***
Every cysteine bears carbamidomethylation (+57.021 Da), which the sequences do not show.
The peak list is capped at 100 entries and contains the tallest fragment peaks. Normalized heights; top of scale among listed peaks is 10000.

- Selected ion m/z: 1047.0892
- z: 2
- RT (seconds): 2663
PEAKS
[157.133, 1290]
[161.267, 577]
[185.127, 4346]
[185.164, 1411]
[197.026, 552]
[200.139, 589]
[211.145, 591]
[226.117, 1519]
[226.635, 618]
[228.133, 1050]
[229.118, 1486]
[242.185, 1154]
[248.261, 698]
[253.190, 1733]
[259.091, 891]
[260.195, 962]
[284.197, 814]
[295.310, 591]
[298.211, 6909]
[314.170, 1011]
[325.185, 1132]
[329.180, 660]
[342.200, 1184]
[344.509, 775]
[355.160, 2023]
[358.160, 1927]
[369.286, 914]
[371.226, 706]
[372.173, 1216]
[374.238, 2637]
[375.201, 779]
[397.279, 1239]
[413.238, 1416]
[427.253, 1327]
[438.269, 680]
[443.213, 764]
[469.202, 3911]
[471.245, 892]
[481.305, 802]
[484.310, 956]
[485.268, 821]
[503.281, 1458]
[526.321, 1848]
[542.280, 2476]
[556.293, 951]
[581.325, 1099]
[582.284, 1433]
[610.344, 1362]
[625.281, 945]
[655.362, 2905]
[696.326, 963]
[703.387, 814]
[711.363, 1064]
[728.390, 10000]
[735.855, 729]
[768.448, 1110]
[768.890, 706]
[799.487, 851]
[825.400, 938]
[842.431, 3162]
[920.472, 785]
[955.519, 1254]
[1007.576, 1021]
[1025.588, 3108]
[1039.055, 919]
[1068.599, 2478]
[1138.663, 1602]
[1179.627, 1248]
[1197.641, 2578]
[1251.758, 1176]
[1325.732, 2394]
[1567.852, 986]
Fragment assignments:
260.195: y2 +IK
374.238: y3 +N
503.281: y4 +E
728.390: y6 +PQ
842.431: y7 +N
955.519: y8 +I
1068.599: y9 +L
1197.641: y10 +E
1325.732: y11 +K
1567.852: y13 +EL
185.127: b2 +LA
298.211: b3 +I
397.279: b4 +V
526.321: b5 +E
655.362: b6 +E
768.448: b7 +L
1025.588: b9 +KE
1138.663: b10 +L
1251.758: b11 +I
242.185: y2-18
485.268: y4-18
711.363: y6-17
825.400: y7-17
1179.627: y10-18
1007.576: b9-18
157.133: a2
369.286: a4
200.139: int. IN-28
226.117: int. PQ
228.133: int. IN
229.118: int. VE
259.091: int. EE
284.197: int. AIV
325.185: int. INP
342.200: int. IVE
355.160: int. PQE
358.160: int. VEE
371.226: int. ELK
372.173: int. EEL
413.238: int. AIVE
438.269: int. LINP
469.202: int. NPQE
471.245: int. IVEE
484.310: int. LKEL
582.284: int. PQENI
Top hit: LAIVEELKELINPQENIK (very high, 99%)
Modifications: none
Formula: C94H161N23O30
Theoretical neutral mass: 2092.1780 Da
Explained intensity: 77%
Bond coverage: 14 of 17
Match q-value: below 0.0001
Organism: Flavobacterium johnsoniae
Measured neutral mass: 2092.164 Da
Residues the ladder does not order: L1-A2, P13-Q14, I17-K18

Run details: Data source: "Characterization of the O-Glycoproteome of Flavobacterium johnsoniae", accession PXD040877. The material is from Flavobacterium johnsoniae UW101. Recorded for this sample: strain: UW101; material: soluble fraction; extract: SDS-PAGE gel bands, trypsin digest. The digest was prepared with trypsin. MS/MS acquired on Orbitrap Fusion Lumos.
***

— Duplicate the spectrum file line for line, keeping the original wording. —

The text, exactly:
Every cysteine bears carbamidomethylation (+57.021 Da), which the sequences do not show.
The peak list is capped at 100 entries and contains the tallest fragment peaks. Normalized heights; top of scale among listed peaks is 10000.

- Selected ion m/z: 1047.0892
- z: 2
- RT (seconds): 2663
PEAKS
[157.133, 1290]
[161.267, 577]
[185.127, 4346]
[185.164, 1411]
[197.026, 552]
[200.139, 589]
[211.145, 591]
[226.117, 1519]
[226.635, 618]
[228.133, 1050]
[229.118, 1486]
[242.185, 1154]
[248.261, 698]
[253.190, 1733]
[259.091, 891]
[260.195, 962]
[284.197, 814]
[295.310, 591]
[298.211, 6909]
[314.170, 1011]
[325.185, 1132]
[329.180, 660]
[342.200, 1184]
[344.509, 775]
[355.160, 2023]
[358.160, 1927]
[369.286, 914]
[371.226, 706]
[372.173, 1216]
[374.238, 2637]
[375.201, 779]
[397.279, 1239]
[413.238, 1416]
[427.253, 1327]
[438.269, 680]
[443.213, 764]
[469.202, 3911]
[471.245, 892]
[481.305, 802]
[484.310, 956]
[485.268, 821]
[503.281, 1458]
[526.321, 1848]
[542.280, 2476]
[556.293, 951]
[581.325, 1099]
[582.284, 1433]
[610.344, 1362]
[625.281, 945]
[655.362, 2905]
[696.326, 963]
[703.387, 814]
[711.363, 1064]
[728.390, 10000]
[735.855, 729]
[768.448, 1110]
[768.890, 706]
[799.487, 851]
[825.400, 938]
[842.431, 3162]
[920.472, 785]
[955.519, 1254]
[1007.576, 1021]
[1025.588, 3108]
[1039.055, 919]
[1068.599, 2478]
[1138.663, 1602]
[1179.627, 1248]
[1197.641, 2578]
[1251.758, 1176]
[1325.732, 2394]
[1567.852, 986]
Fragment assignments:
260.195: y2 +IK
374.238: y3 +N
503.281: y4 +E
728.390: y6 +PQ
842.431: y7 +N
955.519: y8 +I
1068.599: y9 +L
1197.641: y10 +E
1325.732: y11 +K
1567.852: y13 +EL
185.127: b2 +LA
298.211: b3 +I
397.279: b4 +V
526.321: b5 +E
655.362: b6 +E
768.448: b7 +L
1025.588: b9 +KE
1138.663: b10 +L
1251.758: b11 +I
242.185: y2-18
485.268: y4-18
711.363: y6-17
825.400: y7-17
1179.627: y10-18
1007.576: b9-18
157.133: a2
369.286: a4
200.139: int. IN-28
226.117: int. PQ
228.133: int. IN
229.118: int. VE
259.091: int. EE
284.197: int. AIV
325.185: int. INP
342.200: int. IVE
355.160: int. PQE
358.160: int. VEE
371.226: int. ELK
372.173: int. EEL
413.238: int. AIVE
438.269: int. LINP
469.202: int. NPQE
471.245: int. IVEE
484.310: int. LKEL
582.284: int. PQENI
Top hit: LAIVEELKELINPQENIK (very high, 99%)
Modifications: none
Formula: C94H161N23O30
Theoretical neutral mass: 2092.1780 Da
Explained intensity: 77%
Bond coverage: 14 of 17
Match q-value: below 0.0001
Organism: Flavobacterium johnsoniae
Measured neutral mass: 2092.164 Da
Residues the ladder does not order: L1-A2, P13-Q14, I17-K18

Run details: Data source: "Characterization of the O-Glycoproteome of Flavobacterium johnsoniae", accession PXD040877. The material is from Flavobacterium johnsoniae UW101. Recorded for this sample: strain: UW101; material: soluble fraction; extract: SDS-PAGE gel bands, trypsin digest. The digest was prepared with trypsin. MS/MS acquired on Orbitrap Fusion Lumos.